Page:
The Nobel Foundations judging committees have made their annual selections. Four leading scientists will get their laurels--and a bonus of 7,900,000 Swedish crowns-- at the prize awarding ceremony on December 11, 1999. Three of the winners have published accounts of their work in the pages of Scientific American.
Here are sketches of the 1999 Nobelists and their work in physics,chemistry and medicine.
Since the 19th century, mathematicians have been laying a groundwork of theories that attempt to unify the symmetry of all physical forces. The saga began with James Clerk Maxwell's demonstration in the 1860s that electricity and magnetism are two aspects of a single electromagnetic force. And a string of Nobels have marked new developments in the story over the years.
The most recent benchmark is the award of the 1999 Nobel Prize for Physics to Gerardus 't Hooft of the University of Utrecht and Martinus Veltman, formerly of the University of Michigan and now retired, for having placed particle physics theory on a firmer mathematical foundation. According to the Nobel citation, the physicists' particular contribution was showing how particle theory may be used for precise calculations of physical quantities. Experiments at accelerator laboratories in Europe and the United States have recently confirmed many of their calculated results.
The work of 't Hooft and Veltman is the latest mathematical triumph in the search for a unified theory. Earlier in this century, quantum mechanics was combined with special relativity, resulting in quantum field theory. But while this theory successfully explained many phenomena, such as how particles could be created or annihilated or how unstable particles decay, it seemed to predict, nonsensically, that the likelihood for certain interactions could be infinitely large.
The problem was solved in the 1940s by Richard Feynman, Julian Schwinger and Sin-Itiro Tomonaga when they redefined the mass and charge of the electron. Their new theory, quantum electrodynamics (QED), won them the Nobel in 1965. The theory proved to be extremely precise and became the prototype for the electroweak theory, which draws the electromagnetic and weak nuclear forces into a single model, and won the 1979 Nobel for Sheldon L. Glashow, Abdus Salam and Steven Weinberg. This theory predicted the new particles W and Z, which were later detected in 1983 at the European CERN accelerator laboratory in Geneva--earning the 1984 Nobel Prize for Carlo Rubbia and Simon van der Meer.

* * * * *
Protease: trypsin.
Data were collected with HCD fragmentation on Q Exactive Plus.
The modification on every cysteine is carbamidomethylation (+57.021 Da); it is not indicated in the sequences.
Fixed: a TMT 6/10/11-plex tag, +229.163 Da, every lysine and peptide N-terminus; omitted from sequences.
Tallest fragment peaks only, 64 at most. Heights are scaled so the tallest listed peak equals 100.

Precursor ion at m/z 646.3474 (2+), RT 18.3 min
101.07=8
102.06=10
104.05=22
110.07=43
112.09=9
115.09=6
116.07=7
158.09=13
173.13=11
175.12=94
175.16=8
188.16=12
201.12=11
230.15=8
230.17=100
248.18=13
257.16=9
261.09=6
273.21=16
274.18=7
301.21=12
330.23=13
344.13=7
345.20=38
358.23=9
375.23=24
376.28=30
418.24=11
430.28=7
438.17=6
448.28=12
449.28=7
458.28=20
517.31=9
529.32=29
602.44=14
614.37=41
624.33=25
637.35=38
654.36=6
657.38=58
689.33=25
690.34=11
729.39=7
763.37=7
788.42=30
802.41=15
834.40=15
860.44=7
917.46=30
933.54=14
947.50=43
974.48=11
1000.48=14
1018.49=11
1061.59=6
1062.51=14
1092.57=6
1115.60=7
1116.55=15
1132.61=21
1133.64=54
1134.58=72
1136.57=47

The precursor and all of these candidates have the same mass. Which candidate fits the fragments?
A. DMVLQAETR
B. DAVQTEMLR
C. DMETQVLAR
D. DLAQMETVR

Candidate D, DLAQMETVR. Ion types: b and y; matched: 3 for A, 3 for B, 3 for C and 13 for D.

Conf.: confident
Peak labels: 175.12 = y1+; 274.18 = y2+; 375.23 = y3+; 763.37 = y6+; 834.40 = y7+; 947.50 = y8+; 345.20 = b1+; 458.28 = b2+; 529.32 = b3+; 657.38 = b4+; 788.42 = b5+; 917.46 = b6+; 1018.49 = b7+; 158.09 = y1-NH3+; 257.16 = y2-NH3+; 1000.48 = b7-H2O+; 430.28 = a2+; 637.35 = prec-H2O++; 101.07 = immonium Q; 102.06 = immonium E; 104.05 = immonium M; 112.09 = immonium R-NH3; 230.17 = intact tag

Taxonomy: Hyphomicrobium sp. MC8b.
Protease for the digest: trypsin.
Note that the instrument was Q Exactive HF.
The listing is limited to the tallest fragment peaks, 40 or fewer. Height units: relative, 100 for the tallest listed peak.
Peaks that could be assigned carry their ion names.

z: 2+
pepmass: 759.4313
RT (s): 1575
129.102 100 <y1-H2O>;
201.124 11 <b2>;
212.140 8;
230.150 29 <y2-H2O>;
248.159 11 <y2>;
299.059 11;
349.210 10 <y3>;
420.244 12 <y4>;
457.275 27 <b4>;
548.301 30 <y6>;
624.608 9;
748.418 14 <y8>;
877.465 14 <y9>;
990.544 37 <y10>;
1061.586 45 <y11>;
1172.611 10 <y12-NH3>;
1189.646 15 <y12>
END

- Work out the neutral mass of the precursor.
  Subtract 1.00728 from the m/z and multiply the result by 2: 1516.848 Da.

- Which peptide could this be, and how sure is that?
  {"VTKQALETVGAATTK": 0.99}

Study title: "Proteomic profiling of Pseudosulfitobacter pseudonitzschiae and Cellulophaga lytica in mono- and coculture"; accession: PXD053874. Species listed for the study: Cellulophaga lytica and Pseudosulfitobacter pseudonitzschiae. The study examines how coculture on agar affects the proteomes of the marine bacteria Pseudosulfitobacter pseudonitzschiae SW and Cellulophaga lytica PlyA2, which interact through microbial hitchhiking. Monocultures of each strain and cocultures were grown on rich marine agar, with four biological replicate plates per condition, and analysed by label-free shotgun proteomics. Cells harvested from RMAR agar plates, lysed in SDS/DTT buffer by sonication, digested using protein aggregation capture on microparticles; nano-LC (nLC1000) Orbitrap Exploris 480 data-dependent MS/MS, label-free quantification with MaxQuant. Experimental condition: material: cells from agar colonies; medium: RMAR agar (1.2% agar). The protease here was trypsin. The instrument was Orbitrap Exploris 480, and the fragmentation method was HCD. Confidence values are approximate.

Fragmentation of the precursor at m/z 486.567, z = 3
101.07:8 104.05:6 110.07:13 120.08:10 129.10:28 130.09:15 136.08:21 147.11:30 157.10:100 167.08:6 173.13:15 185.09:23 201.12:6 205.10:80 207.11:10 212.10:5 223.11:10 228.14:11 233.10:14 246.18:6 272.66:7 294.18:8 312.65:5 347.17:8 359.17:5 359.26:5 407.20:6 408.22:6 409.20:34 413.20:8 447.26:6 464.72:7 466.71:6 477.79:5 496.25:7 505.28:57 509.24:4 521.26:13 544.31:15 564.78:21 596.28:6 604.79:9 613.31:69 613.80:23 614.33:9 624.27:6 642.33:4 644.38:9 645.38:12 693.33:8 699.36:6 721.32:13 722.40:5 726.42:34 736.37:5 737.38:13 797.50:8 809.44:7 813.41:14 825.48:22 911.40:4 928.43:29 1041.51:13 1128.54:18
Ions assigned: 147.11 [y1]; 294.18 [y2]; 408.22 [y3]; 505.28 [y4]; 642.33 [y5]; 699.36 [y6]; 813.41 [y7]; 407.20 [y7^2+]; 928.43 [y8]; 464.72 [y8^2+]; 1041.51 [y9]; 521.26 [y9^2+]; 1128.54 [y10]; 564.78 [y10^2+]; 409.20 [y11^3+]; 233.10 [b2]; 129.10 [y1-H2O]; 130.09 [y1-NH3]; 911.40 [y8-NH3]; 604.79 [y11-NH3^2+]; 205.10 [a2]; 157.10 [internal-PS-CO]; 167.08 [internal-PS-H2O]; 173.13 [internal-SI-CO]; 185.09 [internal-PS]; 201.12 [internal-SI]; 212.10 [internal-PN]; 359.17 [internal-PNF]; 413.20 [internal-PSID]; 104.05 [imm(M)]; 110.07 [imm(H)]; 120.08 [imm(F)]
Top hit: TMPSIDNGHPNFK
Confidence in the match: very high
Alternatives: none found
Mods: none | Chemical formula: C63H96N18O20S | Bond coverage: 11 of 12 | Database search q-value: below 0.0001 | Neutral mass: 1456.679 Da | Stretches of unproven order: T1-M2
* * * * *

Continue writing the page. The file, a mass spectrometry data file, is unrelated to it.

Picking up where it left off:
Unfortunately, the electroweak model suffered from the same problems in prediction as the quantum field theory. This time, 't Hooft and Veltman overcame the difficulty through a "renormalization" comparable to Feynman's. Veltman was determined to crack the problem. And, unlike Feynman, he could use computers. In spring 1969 Veltman was joined in his efforts by a 22-year-old pupil, 't Hooft. In 1971, 't Hooft published two articles that represented an important breakthrough. With the help of a computer program developed by Veltman, the results were verified, and together the two investigators worked out a calculation method.
An essential ingredient in their scheme was the existence of another particle, called the Higgs boson. Its role is to confer mass upon many of the known particles. It is interactions between the Higgs boson and the various force-carrying particles that make the W and Z bosons (carriers of the weak force) so massive (with masses of 80 and 91 GeV, respectively), but the photon (carrier of the electromagnetic force) massless.With Veltmans and 't Hooft's theoretical machinery in hand, physicists could more reliably estimate the masses of the W and Z, as well as produce at least a crude guide to the likely mass of the top quark. The W, Z and top quark were subsequently created and detected in high-energy collision experiments. The elusive Higgs boson is now itself an important quarry. Whether it turns up as predicted waits to be seen. The only accelerator powerful enough to detect it will be CERN's Large Hadron Collider, which is being constructed in Geneva and is due for completion in 2005.